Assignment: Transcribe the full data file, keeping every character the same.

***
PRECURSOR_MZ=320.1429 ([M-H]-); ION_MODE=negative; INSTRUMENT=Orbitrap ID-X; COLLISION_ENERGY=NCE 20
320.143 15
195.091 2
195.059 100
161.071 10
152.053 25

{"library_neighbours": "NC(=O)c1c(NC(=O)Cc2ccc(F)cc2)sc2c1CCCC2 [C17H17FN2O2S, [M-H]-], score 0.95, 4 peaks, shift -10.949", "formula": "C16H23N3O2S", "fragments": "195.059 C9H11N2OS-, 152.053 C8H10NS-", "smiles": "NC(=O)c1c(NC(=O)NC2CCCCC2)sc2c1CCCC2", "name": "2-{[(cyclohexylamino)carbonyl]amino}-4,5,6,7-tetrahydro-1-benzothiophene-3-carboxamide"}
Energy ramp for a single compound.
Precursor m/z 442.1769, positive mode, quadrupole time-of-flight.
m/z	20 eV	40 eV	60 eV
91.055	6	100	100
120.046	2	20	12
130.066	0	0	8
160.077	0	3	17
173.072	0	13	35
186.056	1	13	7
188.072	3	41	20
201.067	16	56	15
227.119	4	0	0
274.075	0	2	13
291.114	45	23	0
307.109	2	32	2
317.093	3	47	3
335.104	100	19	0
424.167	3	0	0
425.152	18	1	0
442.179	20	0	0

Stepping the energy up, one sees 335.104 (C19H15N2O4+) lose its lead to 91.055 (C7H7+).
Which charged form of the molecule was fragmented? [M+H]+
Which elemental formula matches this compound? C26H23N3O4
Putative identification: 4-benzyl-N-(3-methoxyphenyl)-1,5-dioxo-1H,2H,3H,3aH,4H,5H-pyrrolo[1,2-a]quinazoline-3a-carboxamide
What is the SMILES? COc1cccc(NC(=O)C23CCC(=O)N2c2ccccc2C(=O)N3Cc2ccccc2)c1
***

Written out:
PRECURSOR_MZ=320.1429 ([M-H]-); ION_MODE=negative; INSTRUMENT=Orbitrap ID-X; COLLISION_ENERGY=NCE 20
320.143 15
195.091 2
195.059 100
161.071 10
152.053 25

{"library_neighbours": "NC(=O)c1c(NC(=O)Cc2ccc(F)cc2)sc2c1CCCC2 [C17H17FN2O2S, [M-H]-], score 0.95, 4 peaks, shift -10.949", "formula": "C16H23N3O2S", "fragments": "195.059 C9H11N2OS-, 152.053 C8H10NS-", "smiles": "NC(=O)c1c(NC(=O)NC2CCCCC2)sc2c1CCCC2", "name": "2-{[(cyclohexylamino)carbonyl]amino}-4,5,6,7-tetrahydro-1-benzothiophene-3-carboxamide"}
Energy ramp for a single compound.
Precursor m/z 442.1769, positive mode, quadrupole time-of-flight.
m/z	20 eV	40 eV	60 eV
91.055	6	100	100
120.046	2	20	12
130.066	0	0	8
160.077	0	3	17
173.072	0	13	35
186.056	1	13	7
188.072	3	41	20
201.067	16	56	15
227.119	4	0	0
274.075	0	2	13
291.114	45	23	0
307.109	2	32	2
317.093	3	47	3
335.104	100	19	0
424.167	3	0	0
425.152	18	1	0
442.179	20	0	0

Stepping the energy up, one sees 335.104 (C19H15N2O4+) lose its lead to 91.055 (C7H7+).
Which charged form of the molecule was fragmented? [M+H]+
Which elemental formula matches this compound? C26H23N3O4
Putative identification: 4-benzyl-N-(3-methoxyphenyl)-1,5-dioxo-1H,2H,3H,3aH,4H,5H-pyrrolo[1,2-a]quinazoline-3a-carboxamide
What is the SMILES? COc1cccc(NC(=O)C23CCC(=O)N2c2ccccc2C(=O)N3Cc2ccccc2)c1